Britons junk reusable items because they don’t know they can be recycled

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Despite this, 88 percent claim recycling is important to them. And one in three have been left disappointed after leaving an item out for recycling collectors, only for it to be left behind.

New images have been released by Nespresso, which commissioned the research to highlight the confusion people face, showcasing items that people do not realise can be recycled, in a striking view from the sky.

Guillaume Chesneau, the managing director of Nespresso UK & ROI, said: “In a world with such a variety of household items, understanding what can be recycled can be frustrating.

“We hope our visual reminder will help people remember the key items they can recycle which might otherwise get thrown away.”

Nearly nine in 10 (87 percent) of adults correctly identified cans and glass bottles, food tins, clear plastic bottles and glass jars as being recyclable by some means.

But it was the items that can be recycled at large supermarket collection points, like carrier bags, which caused the most confusion.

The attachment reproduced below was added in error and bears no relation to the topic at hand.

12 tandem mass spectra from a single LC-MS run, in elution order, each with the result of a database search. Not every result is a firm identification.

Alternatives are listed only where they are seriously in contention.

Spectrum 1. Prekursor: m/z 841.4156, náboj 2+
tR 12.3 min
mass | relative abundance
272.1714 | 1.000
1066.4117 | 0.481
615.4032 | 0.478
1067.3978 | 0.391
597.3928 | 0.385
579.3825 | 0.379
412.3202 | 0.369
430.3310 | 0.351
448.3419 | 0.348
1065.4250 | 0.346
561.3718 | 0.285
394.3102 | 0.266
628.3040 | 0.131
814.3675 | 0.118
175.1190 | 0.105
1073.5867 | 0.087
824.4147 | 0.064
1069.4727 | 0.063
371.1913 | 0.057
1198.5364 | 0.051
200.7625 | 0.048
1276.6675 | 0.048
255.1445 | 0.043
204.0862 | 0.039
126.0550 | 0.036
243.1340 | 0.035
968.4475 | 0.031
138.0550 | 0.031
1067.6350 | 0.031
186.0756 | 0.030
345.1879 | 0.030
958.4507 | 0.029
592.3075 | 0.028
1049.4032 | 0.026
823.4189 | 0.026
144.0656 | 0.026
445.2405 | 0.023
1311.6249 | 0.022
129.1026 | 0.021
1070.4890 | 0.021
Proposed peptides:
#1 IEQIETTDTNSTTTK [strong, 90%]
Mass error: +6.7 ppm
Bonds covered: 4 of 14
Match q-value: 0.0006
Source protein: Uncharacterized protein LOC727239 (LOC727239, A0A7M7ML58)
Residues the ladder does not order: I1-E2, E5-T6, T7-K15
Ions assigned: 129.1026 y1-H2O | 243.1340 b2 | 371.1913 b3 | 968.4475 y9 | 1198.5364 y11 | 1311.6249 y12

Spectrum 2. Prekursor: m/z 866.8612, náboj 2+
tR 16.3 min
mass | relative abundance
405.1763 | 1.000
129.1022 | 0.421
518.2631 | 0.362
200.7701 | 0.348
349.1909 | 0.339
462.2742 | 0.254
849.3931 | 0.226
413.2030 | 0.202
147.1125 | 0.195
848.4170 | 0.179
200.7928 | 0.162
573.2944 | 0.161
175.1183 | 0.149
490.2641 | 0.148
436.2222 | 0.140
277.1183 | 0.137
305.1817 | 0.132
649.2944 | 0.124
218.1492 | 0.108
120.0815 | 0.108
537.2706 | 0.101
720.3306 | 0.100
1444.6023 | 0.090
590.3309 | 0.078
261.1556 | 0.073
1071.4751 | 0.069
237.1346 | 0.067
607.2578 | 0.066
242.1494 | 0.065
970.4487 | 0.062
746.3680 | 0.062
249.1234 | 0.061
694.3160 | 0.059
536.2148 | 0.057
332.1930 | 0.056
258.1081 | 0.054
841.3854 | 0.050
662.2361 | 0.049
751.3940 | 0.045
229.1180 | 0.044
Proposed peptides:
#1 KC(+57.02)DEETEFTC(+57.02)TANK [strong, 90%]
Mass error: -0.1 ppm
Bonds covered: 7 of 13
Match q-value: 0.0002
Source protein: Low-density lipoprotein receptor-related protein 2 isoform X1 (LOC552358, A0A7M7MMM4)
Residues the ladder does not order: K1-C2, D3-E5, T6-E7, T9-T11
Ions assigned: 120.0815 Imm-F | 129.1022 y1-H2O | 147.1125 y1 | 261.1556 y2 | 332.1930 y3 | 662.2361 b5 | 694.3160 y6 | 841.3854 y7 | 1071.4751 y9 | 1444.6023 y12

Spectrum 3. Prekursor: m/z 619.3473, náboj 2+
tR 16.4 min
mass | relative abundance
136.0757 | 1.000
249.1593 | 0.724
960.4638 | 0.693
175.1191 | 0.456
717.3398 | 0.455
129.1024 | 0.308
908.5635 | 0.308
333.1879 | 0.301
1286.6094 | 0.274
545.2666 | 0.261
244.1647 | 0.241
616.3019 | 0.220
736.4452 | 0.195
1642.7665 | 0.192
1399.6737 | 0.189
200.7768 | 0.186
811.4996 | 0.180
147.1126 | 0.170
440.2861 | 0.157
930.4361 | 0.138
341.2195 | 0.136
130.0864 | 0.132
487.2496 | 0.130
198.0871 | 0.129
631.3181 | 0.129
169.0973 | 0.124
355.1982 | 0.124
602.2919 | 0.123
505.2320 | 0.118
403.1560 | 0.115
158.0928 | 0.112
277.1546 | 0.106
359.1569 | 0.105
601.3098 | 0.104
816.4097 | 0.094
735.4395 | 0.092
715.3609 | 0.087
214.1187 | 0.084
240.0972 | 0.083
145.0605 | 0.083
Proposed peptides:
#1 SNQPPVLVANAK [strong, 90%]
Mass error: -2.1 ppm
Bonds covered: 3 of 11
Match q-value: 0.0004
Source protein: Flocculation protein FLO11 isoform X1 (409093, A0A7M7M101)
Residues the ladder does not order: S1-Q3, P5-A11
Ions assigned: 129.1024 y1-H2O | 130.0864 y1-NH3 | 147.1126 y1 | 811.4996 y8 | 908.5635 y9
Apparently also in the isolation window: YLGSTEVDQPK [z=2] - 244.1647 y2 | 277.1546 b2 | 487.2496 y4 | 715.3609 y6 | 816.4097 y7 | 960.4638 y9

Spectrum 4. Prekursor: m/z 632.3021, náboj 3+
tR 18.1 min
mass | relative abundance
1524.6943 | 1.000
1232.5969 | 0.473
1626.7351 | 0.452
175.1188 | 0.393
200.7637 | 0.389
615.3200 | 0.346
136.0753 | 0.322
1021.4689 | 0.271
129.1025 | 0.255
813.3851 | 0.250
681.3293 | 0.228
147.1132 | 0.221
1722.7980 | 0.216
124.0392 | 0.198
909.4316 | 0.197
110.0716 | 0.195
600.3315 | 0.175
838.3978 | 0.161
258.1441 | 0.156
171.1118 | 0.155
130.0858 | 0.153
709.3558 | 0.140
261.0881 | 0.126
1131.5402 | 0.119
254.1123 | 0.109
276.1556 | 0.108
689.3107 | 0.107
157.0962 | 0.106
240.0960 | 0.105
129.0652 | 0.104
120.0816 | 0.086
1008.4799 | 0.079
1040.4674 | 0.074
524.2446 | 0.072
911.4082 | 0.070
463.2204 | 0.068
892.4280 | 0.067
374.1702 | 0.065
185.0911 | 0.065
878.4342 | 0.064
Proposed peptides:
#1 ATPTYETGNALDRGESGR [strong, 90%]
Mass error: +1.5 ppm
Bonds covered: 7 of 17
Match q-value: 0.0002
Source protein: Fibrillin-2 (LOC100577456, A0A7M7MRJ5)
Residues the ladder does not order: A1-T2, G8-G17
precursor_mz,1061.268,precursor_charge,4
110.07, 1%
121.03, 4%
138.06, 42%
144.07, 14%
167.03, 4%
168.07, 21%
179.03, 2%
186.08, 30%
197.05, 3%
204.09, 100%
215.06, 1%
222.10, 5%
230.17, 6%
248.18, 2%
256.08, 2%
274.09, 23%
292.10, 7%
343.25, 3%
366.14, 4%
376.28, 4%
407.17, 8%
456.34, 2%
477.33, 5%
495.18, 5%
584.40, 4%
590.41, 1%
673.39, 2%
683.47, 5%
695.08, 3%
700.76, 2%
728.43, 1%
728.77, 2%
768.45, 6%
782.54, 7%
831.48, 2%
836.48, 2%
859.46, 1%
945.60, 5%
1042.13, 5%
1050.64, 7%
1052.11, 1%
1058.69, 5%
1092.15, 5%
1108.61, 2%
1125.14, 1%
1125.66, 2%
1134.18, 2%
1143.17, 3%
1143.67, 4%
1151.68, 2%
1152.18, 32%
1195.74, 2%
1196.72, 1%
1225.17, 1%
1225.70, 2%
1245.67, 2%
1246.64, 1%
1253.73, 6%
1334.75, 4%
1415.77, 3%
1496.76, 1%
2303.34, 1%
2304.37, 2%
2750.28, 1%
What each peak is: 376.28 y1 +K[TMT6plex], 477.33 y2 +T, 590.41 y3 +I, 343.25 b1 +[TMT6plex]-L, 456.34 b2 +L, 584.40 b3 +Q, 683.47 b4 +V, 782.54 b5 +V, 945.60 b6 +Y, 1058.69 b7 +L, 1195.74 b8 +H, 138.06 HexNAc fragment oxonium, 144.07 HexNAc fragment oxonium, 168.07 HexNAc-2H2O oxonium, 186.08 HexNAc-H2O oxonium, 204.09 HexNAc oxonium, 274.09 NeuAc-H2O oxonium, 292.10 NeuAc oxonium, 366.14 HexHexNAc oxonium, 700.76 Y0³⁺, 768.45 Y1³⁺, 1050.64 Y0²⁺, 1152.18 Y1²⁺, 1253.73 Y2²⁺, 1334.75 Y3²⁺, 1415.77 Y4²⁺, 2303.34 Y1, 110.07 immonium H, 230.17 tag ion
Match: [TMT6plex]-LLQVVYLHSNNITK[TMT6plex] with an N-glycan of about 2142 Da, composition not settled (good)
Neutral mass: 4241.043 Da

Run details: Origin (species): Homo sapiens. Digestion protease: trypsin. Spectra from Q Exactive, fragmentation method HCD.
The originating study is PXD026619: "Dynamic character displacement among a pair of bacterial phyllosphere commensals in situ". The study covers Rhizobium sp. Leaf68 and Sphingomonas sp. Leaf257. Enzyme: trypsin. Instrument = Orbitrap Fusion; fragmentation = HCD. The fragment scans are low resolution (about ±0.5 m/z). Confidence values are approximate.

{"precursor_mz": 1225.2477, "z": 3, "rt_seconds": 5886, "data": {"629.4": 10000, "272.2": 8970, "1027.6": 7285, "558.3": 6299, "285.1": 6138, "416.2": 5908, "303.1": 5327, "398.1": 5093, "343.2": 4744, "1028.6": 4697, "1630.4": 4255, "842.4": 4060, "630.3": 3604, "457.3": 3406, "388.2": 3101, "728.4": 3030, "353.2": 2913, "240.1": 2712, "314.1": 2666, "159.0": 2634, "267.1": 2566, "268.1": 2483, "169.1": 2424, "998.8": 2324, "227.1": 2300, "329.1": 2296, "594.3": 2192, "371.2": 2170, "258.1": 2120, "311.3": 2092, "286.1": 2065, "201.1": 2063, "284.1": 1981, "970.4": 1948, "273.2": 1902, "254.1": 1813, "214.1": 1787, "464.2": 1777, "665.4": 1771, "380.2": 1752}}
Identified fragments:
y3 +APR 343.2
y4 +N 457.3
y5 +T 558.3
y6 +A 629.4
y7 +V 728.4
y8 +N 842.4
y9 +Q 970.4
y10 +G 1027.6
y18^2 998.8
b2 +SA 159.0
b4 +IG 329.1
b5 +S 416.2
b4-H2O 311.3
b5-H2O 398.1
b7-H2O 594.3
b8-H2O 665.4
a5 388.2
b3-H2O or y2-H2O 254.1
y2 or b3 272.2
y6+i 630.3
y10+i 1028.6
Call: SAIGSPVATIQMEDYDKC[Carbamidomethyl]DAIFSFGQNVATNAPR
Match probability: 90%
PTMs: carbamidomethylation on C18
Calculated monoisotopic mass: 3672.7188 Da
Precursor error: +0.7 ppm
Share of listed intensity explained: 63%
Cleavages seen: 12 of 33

Few Britons know that they can take bubble wrap (26 percent), plastic bags from breakfast cereals (28 percent) and plastic wrappers from toilet roll or kitchen towels (33 percent) to be recycled.

In fact, nearly a third (31 percent) admitted they simply throw these items in the bin.

And more than half (54 percent) didn’t know where to look for more information when a recycling label says “check locally”.

While just 44 percent realised that aluminium coffee capsules can be recycled via dedicated collection schemes.

M Chesneau said: “We use aluminium to protect the quality of our coffee and because it is an infinitely recyclable material.

“Our capsules can be easily recycled in several different ways, including being collected from outside the front door.”

Nespresso, have also co-founded a new kerbside recycling scheme called Podback, a cross-industry initiative to provide convenient coffee capsule recycling for some of the biggest coffee brands.

The scheme includes a nationwide Collect+ drop-off service for used capsules, as well as kerbside collection in eligible local authority areas.

The study, commissioned via OnePoll, also revealed that Britons are actively trying to reduce waste, with 59 percent making a concerted effort to buy items in recyclable packaging.

And four in 10 (43 percent) would even be willing to pay more for an item if it came in recyclable packaging.

M Chesneau, added: “Recycling is really important to people, but confusion often gets in the way.

“We hope this image will be a lasting visual reminder of the many small things that can be recycled, which collectively will make a big impact.”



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